Okay, okay, I’ll install updates. Stop notifying me. I know, okay?
And with that I stop doing what I’m doing and let my computer do whatever it is that it needs to do. This should be a nice moment of pause, an opportunity to do some mindless/mindful colouring-in or something.
But no. Here I am on the edge of my seat, glaring at the great silver machine, filled with a special kind of dread, a fear of the imminent unknown. Because yes, I am old and I am scared.
Okay, so I’m not old old. I can’t yet claim to be particularly wise or sophisticated or learned – there’s still a tinge of petulant youth behind these greying temples.
But the years are definitely catching up with me, all the signs are there. I have to say “oof” when I sit down; I spend inordinate amounts of time complaining about how much better things used to be (seriously, what have you kids done to Smarties packaging?); and I’m getting set in
my ways. Which would be fine, except my ways are increasingly creaky
At the other end of that progress bar there are new ways, ways I’m reluctantly inviting into my already overcrowded understanding of the universe.
I used to know how things worked. I used to have the time and the wits about me to pick up the latest bit of software and learn how to use it, just like that. When I was a bright-eyed and bushy intern, back in the twentieth-century, I was handed a digital camera (with a floppy drive!) and a copy of Photoshop – “You’ll figure it out.”
And I did. Not a problem. In the years since then, I’ve figured out many, many tools of the trade. But it adds up. My head is a squidgy accumulation of software updates and exciting new features. There’s only so much room. I’m worried
that one day, I’ll learn a new layer effect trick and it’ll push out something important like how the coffee machine works or what my wife
Aside from mental capacity issues, the problem is that I’ve grown complacent and busy. I don’t get to play with new things like I used to. And I’m falling behind. What was a state of perpetual and enjoyable learning has turned into perpetual and anxious catching-up.
Will I understand any of these new bells and whistles? And what if they’ve completely done away with the bells and the whistles? What then? I’m only a software update or two away from being irreversibly baffled. Whatever it is that’s installing right now could tip me over the edge into complete uselessness. All the other monkeys are throwing bones into the sky and exploring space, and I’m sat in the mud, poking myself in the face with a stick.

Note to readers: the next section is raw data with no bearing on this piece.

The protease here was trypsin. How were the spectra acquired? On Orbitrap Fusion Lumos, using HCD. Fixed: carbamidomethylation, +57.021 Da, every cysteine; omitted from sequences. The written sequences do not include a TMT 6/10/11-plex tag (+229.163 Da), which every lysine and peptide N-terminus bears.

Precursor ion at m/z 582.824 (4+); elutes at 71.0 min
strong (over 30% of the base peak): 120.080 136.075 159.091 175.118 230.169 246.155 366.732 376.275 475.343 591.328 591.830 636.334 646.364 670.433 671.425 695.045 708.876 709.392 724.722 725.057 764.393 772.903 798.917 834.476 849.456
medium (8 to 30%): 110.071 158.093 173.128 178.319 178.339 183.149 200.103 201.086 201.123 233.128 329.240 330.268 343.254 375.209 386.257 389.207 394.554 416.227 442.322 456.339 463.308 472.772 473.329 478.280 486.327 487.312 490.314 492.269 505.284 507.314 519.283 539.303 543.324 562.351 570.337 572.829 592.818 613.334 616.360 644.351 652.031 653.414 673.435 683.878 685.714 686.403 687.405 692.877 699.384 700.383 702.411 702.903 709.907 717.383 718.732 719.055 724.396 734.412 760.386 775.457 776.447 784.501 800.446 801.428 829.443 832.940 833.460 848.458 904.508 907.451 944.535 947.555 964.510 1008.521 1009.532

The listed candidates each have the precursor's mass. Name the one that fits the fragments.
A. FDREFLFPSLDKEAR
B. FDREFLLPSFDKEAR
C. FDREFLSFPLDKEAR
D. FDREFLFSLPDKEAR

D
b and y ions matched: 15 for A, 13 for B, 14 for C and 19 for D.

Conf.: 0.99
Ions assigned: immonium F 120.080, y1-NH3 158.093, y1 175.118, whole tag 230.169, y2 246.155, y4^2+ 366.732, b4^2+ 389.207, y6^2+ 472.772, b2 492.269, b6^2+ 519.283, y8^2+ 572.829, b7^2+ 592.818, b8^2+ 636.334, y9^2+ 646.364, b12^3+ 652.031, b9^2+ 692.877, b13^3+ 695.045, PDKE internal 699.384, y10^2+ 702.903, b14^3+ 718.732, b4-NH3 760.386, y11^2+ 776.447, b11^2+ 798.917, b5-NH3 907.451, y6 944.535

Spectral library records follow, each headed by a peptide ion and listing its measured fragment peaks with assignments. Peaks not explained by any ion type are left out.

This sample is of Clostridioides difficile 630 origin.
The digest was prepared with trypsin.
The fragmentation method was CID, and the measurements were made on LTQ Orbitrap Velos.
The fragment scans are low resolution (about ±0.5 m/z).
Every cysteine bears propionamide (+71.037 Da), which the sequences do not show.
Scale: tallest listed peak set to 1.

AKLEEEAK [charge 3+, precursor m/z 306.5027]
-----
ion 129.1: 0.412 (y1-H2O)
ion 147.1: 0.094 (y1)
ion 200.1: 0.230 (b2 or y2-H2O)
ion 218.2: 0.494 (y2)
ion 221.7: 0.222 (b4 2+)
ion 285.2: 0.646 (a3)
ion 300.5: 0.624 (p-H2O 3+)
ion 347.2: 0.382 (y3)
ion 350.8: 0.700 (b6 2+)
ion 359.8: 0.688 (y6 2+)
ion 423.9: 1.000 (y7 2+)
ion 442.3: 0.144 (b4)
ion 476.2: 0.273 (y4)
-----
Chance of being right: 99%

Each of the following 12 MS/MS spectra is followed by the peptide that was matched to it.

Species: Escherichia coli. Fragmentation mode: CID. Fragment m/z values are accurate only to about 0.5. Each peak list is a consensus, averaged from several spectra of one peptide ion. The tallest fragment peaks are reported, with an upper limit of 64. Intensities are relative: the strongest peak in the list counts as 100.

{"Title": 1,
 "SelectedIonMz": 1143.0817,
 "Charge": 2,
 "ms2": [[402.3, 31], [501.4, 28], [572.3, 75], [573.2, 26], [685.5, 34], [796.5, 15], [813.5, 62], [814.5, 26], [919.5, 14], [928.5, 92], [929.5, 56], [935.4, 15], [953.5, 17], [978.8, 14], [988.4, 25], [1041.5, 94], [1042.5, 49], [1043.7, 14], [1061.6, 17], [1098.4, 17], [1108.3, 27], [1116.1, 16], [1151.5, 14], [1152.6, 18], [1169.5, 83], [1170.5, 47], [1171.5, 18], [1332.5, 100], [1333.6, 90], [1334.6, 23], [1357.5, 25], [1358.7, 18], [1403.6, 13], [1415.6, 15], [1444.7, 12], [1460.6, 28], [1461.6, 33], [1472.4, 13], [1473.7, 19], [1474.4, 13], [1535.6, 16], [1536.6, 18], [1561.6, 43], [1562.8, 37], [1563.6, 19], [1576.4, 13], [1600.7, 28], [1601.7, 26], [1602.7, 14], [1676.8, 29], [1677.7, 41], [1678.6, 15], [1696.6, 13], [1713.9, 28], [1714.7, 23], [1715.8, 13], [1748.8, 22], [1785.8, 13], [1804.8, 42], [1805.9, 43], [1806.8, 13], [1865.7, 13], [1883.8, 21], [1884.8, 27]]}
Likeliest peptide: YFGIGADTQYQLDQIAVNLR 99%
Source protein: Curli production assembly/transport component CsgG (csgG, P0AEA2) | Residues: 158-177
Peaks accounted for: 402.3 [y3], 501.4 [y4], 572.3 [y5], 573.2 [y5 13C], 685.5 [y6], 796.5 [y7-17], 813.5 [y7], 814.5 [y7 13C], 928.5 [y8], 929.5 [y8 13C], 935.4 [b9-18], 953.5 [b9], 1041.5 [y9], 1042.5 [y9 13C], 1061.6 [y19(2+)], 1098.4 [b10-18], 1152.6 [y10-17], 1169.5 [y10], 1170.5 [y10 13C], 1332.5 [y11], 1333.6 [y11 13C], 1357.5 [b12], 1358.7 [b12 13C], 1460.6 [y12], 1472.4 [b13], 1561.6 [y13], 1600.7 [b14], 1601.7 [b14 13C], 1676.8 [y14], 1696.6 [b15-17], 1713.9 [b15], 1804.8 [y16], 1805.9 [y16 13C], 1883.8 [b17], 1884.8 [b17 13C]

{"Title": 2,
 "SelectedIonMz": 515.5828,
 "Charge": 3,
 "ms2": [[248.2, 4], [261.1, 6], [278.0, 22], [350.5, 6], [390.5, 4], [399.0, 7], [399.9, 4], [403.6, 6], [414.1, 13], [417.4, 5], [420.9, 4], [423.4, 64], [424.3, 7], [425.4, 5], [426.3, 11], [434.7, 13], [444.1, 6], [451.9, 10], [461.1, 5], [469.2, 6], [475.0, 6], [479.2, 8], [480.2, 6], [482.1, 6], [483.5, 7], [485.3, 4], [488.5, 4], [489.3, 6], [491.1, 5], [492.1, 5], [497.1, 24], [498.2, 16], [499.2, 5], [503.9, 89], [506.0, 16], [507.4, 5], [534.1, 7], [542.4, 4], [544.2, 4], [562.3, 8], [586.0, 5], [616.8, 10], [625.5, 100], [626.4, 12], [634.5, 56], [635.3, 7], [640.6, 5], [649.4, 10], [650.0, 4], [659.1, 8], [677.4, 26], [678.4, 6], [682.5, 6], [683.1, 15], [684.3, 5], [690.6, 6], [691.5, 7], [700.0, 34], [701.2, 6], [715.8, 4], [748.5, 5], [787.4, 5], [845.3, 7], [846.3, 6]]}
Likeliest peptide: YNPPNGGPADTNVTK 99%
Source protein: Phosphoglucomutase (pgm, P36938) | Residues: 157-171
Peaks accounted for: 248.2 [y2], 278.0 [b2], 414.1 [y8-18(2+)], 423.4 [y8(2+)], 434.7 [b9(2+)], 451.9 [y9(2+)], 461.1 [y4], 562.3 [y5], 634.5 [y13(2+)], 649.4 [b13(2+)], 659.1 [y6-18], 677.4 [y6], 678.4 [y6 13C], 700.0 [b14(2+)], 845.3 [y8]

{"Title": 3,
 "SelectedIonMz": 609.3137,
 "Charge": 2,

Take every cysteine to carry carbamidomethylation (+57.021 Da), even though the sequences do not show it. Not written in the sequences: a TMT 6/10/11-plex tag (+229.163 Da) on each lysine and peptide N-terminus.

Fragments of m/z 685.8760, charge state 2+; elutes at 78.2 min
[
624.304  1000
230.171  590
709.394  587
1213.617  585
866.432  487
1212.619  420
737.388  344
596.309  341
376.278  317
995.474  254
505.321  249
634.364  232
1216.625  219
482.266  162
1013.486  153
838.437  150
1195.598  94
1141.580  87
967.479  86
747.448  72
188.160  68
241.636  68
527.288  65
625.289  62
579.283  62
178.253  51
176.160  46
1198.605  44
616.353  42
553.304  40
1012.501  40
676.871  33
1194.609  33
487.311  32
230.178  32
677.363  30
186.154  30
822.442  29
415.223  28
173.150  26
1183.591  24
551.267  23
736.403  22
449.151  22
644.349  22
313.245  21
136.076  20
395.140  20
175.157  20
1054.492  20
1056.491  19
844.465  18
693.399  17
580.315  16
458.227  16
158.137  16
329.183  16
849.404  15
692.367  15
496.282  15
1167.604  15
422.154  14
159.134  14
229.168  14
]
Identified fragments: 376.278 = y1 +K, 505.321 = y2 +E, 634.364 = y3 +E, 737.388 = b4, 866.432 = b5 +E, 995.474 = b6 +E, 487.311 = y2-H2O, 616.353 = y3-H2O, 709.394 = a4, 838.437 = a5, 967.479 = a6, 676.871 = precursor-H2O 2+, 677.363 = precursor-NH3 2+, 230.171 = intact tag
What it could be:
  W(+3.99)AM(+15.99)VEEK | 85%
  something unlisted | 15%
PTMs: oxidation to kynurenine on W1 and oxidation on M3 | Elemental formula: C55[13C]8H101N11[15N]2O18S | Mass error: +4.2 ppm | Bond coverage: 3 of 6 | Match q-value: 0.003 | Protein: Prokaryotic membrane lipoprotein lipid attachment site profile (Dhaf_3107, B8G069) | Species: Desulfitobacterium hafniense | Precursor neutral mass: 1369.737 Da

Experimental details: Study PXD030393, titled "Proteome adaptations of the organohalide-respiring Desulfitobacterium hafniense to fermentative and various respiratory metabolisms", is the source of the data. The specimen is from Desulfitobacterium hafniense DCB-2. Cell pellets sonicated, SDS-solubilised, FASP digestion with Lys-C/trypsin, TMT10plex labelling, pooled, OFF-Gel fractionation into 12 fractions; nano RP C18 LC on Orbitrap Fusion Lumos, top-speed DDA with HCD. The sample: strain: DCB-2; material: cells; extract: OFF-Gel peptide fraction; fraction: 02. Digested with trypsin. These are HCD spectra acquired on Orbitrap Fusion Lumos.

What am I to do? Well, the obvious thing would be to find some time to really familiarise myself with all these new toys, spend a few days on a course perhaps. Except … there are no days. There are never any days. I don’t have time to find time.
No, I shall choose the path of blitheness. I shall stumble along regardless, not worry too much about the new tools currently spewing into my computer. I’ll trip over them and figure them out in my own sweet time.
Besides, how new are they really? No matter how fat those menus and toolboxes get, there’s a whole lot of decrepitude inherent in even the most up-to-date design software. It’s all built on decades-old foundations that are themselves digital facsimiles of even older physical practises. The actions I learnt with my first edition of Photoshop, way back when, are still in there somewhere. I’m not the only one getting old.
I’ve seen enough progress and obsolescence to understand that the real trick to keeping up with technology is to look beyond the new and pay attention to the next. What are the interfaces of tomorrow?
One springs to mind. There’s a whole generation growing up, learning how to create in a completely new language. As soon as this update has done updating, I have an appointment with the way of the future. I’m going to get my hands on Minecraft, have a play and see if I can get it to do things it wasn’t designed to do. Just like I used to do when I was young. 1
Daniel Benneworth-Gray is a designer based in York. He remembers when it was all fields around here. See danielgray.com and follow him via @gray
Image: James Dawe, jamesdawe.co.uk